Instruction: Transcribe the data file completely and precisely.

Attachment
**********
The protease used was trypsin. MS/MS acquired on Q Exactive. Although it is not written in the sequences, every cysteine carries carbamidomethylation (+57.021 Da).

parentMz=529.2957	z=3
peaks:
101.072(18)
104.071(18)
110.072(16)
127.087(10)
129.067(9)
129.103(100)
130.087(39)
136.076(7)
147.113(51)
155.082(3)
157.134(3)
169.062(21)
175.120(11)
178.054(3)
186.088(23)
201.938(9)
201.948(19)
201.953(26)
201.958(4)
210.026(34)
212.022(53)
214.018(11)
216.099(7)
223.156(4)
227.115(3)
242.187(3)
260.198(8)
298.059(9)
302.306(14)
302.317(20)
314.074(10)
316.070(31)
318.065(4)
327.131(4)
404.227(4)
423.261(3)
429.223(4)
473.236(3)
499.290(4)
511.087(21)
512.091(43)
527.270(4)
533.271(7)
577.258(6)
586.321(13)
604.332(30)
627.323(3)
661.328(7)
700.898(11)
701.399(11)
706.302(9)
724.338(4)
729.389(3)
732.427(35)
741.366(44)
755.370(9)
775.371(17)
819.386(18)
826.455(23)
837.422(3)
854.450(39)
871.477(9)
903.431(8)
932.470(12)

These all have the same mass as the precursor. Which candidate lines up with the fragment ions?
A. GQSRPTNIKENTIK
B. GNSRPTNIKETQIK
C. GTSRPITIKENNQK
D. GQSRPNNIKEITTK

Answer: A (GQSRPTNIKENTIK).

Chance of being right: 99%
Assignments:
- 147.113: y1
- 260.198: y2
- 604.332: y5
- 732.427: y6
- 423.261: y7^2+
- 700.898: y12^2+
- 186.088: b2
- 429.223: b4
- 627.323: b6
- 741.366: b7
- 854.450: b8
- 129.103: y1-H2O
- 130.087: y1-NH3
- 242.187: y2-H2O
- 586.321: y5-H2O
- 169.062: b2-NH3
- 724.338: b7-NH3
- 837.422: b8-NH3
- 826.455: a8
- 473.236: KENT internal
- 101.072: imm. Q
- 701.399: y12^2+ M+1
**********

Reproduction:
The protease used was trypsin. MS/MS acquired on Q Exactive. Although it is not written in the sequences, every cysteine carries carbamidomethylation (+57.021 Da).

parentMz=529.2957	z=3
peaks:
101.072(18)
104.071(18)
110.072(16)
127.087(10)
129.067(9)
129.103(100)
130.087(39)
136.076(7)
147.113(51)
155.082(3)
157.134(3)
169.062(21)
175.120(11)
178.054(3)
186.088(23)
201.938(9)
201.948(19)
201.953(26)
201.958(4)
210.026(34)
212.022(53)
214.018(11)
216.099(7)
223.156(4)
227.115(3)
242.187(3)
260.198(8)
298.059(9)
302.306(14)
302.317(20)
314.074(10)
316.070(31)
318.065(4)
327.131(4)
404.227(4)
423.261(3)
429.223(4)
473.236(3)
499.290(4)
511.087(21)
512.091(43)
527.270(4)
533.271(7)
577.258(6)
586.321(13)
604.332(30)
627.323(3)
661.328(7)
700.898(11)
701.399(11)
706.302(9)
724.338(4)
729.389(3)
732.427(35)
741.366(44)
755.370(9)
775.371(17)
819.386(18)
826.455(23)
837.422(3)
854.450(39)
871.477(9)
903.431(8)
932.470(12)

These all have the same mass as the precursor. Which candidate lines up with the fragment ions?
A. GQSRPTNIKENTIK
B. GNSRPTNIKETQIK
C. GTSRPITIKENNQK
D. GQSRPNNIKEITTK

Answer: A (GQSRPTNIKENTIK).

Chance of being right: 99%
Assignments:
- 147.113: y1
- 260.198: y2
- 604.332: y5
- 732.427: y6
- 423.261: y7^2+
- 700.898: y12^2+
- 186.088: b2
- 429.223: b4
- 627.323: b6
- 741.366: b7
- 854.450: b8
- 129.103: y1-H2O
- 130.087: y1-NH3
- 242.187: y2-H2O
- 586.321: y5-H2O
- 169.062: b2-NH3
- 724.338: b7-NH3
- 837.422: b8-NH3
- 826.455: a8
- 473.236: KENT internal
- 101.072: imm. Q
- 701.399: y12^2+ M+1